[Hot Take] Fujitsu and Sony Successfully Created a Blockchain System to Detect Fake Degrees
Japanese tech-giants Sony and Fujitsu have recently released a joint statement claiming to have been successful in the creation of an encrypted database that could be used by the Japanese government, universities to assess the veracity of educational proficiency documents.
It is being said that this database has been devised using blockchain technology and can be used by owners to
“prevent forgeries of language proficiency documents”
— an issue that has been growing in Japan over the past decade or so because of foreigners trying to receive the nation’s coveted ‘resident-status permit’
More On The Matter
As things stand, any citizen not of Japanese origin needs to qualify a language proficiency exam — so as to successfully migrate and become an “active resident” of the nation.
However, currently, a lot of fake/duplicate certificates are being issued by offshore Japanese educational institutions and are subsequently being circulated widely across Asia.
In relation to the matter, both Fujitsu as well as Sony subsidiary ‘Global Education Inc.’ have come up with a solution that can help language schools “compare certificates with data registered on the blockchain” and easily spot fakes.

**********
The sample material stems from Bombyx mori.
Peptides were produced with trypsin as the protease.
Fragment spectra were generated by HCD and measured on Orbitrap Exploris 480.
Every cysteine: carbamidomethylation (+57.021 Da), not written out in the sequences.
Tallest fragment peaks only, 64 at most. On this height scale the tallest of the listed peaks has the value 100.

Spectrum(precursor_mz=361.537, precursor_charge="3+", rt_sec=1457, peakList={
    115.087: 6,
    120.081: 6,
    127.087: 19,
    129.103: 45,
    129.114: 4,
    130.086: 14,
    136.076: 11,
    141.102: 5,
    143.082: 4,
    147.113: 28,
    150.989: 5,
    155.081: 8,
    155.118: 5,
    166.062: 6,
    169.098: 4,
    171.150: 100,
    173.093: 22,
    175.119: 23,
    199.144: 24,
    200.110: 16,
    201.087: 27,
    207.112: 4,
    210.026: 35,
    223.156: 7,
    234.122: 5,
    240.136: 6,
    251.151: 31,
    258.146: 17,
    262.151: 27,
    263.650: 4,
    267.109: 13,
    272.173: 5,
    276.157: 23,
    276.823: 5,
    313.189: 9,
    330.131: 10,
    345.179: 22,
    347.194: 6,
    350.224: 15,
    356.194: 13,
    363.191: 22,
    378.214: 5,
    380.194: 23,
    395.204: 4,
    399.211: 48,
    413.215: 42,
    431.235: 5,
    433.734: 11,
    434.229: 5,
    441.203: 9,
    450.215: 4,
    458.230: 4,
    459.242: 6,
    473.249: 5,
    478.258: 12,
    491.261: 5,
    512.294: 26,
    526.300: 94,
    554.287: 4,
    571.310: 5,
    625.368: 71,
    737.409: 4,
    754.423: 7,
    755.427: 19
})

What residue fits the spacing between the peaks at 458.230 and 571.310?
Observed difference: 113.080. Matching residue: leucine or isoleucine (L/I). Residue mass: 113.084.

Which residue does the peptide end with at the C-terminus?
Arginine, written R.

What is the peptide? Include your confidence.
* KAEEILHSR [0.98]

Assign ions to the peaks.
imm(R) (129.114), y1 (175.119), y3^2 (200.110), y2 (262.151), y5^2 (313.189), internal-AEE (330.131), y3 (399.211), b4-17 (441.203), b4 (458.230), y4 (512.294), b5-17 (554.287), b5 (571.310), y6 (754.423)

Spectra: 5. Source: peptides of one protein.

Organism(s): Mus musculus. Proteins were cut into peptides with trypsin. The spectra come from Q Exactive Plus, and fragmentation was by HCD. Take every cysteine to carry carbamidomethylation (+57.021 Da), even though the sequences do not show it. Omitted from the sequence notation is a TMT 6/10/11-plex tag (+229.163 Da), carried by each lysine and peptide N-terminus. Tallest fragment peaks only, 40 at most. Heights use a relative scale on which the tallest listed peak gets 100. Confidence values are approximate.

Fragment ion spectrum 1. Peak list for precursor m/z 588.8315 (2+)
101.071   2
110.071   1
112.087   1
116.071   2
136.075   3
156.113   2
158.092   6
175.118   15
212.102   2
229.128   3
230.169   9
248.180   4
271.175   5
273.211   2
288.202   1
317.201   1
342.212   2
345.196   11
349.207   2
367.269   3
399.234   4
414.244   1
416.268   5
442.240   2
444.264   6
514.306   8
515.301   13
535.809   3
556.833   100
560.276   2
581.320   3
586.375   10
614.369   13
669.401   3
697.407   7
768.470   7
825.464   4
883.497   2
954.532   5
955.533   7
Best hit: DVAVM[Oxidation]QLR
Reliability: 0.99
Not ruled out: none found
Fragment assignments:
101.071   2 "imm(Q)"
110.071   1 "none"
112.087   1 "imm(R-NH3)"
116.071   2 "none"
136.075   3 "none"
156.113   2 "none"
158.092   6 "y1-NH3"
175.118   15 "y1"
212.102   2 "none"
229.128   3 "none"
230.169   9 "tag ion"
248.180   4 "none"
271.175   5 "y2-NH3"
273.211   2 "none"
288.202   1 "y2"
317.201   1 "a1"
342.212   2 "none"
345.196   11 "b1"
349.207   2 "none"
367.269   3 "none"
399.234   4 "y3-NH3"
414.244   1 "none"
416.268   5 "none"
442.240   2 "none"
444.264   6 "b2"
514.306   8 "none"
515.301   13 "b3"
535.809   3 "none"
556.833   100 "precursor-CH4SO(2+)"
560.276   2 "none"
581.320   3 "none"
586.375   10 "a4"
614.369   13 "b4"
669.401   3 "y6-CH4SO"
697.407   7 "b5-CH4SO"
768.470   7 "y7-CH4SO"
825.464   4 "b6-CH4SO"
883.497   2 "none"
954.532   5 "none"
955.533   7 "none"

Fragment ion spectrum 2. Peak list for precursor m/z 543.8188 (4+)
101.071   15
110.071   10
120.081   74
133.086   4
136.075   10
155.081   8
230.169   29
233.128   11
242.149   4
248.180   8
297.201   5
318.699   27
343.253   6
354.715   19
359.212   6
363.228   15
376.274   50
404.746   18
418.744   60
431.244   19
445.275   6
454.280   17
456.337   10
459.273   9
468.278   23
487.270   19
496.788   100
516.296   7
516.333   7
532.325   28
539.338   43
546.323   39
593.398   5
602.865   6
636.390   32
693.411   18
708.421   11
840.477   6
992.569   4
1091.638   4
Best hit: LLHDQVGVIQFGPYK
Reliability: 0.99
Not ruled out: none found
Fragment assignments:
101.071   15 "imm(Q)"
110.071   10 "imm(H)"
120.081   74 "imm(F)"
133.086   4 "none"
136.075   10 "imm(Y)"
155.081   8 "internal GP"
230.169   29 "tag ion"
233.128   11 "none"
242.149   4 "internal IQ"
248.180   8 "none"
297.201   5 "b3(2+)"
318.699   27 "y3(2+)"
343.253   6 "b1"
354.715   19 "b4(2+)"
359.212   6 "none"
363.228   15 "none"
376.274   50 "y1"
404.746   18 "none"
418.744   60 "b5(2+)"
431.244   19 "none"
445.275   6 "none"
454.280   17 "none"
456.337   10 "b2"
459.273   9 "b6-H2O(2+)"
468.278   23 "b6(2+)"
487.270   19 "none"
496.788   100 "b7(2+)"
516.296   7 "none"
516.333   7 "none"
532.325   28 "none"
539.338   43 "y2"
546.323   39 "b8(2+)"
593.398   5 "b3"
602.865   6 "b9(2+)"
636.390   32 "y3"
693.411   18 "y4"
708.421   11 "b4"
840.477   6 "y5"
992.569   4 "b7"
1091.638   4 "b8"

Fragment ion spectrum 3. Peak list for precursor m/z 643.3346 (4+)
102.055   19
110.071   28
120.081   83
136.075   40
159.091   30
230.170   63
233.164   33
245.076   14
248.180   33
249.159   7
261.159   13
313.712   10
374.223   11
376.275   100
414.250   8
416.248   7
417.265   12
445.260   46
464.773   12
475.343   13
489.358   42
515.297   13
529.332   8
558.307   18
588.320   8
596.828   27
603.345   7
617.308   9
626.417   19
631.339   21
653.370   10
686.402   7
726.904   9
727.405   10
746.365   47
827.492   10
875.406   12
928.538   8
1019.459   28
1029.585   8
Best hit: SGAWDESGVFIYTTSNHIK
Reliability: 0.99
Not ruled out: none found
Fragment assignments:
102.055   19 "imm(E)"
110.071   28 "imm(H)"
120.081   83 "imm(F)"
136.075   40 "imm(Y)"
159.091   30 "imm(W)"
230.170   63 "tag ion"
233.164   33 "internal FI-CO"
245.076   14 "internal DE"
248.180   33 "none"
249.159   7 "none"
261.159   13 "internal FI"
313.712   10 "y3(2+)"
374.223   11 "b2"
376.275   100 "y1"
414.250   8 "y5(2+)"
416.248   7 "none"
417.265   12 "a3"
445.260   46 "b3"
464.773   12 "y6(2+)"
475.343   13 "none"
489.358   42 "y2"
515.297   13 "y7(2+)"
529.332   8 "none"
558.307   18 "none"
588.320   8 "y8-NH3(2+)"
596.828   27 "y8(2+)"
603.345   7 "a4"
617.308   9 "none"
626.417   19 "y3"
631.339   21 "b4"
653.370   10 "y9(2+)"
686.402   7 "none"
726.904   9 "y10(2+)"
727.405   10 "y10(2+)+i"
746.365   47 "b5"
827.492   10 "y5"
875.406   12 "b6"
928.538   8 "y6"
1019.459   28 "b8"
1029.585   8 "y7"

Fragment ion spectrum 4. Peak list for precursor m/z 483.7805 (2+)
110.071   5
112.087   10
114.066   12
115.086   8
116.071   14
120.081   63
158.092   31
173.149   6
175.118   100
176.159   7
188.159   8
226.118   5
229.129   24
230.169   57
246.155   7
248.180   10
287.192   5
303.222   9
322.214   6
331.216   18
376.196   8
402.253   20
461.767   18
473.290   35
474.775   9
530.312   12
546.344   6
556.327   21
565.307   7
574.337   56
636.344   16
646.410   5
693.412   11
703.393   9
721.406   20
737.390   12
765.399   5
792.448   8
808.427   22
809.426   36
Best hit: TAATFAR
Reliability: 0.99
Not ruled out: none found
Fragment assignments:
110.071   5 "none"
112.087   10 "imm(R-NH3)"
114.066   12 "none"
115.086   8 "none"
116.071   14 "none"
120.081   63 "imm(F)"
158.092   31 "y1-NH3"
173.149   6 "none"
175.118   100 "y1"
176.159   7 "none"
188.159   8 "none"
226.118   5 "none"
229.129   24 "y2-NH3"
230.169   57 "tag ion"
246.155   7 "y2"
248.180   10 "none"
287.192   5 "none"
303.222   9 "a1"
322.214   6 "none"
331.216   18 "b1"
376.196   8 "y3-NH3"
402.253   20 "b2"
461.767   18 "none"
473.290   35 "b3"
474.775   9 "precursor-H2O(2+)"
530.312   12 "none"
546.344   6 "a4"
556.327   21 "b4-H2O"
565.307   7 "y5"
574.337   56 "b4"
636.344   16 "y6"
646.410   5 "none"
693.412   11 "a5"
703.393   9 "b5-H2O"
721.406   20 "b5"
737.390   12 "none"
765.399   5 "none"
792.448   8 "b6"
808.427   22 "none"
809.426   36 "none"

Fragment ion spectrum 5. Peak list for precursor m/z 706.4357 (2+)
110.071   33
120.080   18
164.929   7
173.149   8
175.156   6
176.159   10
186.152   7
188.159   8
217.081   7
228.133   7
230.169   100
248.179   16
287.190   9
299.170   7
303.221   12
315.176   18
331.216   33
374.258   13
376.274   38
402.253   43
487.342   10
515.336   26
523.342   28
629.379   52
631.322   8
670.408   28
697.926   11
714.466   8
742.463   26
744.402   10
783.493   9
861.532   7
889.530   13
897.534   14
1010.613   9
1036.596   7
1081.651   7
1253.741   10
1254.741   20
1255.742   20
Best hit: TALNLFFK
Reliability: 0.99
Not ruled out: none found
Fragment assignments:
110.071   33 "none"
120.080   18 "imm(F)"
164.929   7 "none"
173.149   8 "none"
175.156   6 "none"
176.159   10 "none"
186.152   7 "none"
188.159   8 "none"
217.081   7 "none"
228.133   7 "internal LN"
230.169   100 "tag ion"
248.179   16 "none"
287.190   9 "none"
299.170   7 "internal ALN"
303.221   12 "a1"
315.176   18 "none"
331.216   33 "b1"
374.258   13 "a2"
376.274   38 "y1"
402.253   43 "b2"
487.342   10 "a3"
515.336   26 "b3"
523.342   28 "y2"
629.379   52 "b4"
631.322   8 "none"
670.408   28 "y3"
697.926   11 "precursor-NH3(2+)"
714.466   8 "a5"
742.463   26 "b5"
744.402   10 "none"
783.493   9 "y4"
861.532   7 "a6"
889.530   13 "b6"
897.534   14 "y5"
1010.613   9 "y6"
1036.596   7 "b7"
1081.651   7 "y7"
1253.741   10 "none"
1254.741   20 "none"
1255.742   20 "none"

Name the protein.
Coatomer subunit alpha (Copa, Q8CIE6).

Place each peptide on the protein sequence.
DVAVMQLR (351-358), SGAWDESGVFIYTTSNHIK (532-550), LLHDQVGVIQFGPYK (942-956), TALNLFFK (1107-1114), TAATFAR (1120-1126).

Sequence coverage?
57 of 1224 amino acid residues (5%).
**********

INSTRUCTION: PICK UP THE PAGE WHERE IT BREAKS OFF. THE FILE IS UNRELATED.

Testing for this latest system is all set to start next month. If everything goes as planned, Sony believes that this new system could be rolled out for commercial application as early as April.
Trials and beta testing will be carried out at the Human Academy Co.
As many of our regular readers may remember, a number of universities located in the United States, Europe, and Australia have already implemented similar digital frameworks to fight the circulation of fake degrees.
In a similar vein, sometime back, the Maltese government released a public circular stating that all of the educational certificates of its citizens — including those obtained from the state, private and parochial schools — will henceforth be preserved safely on a blockchain-based platform.
Last but not least, it is also worth remembering that just last month, the University of Bahrain released a blog post stating that all of its diplomas would now be published on the blockchain.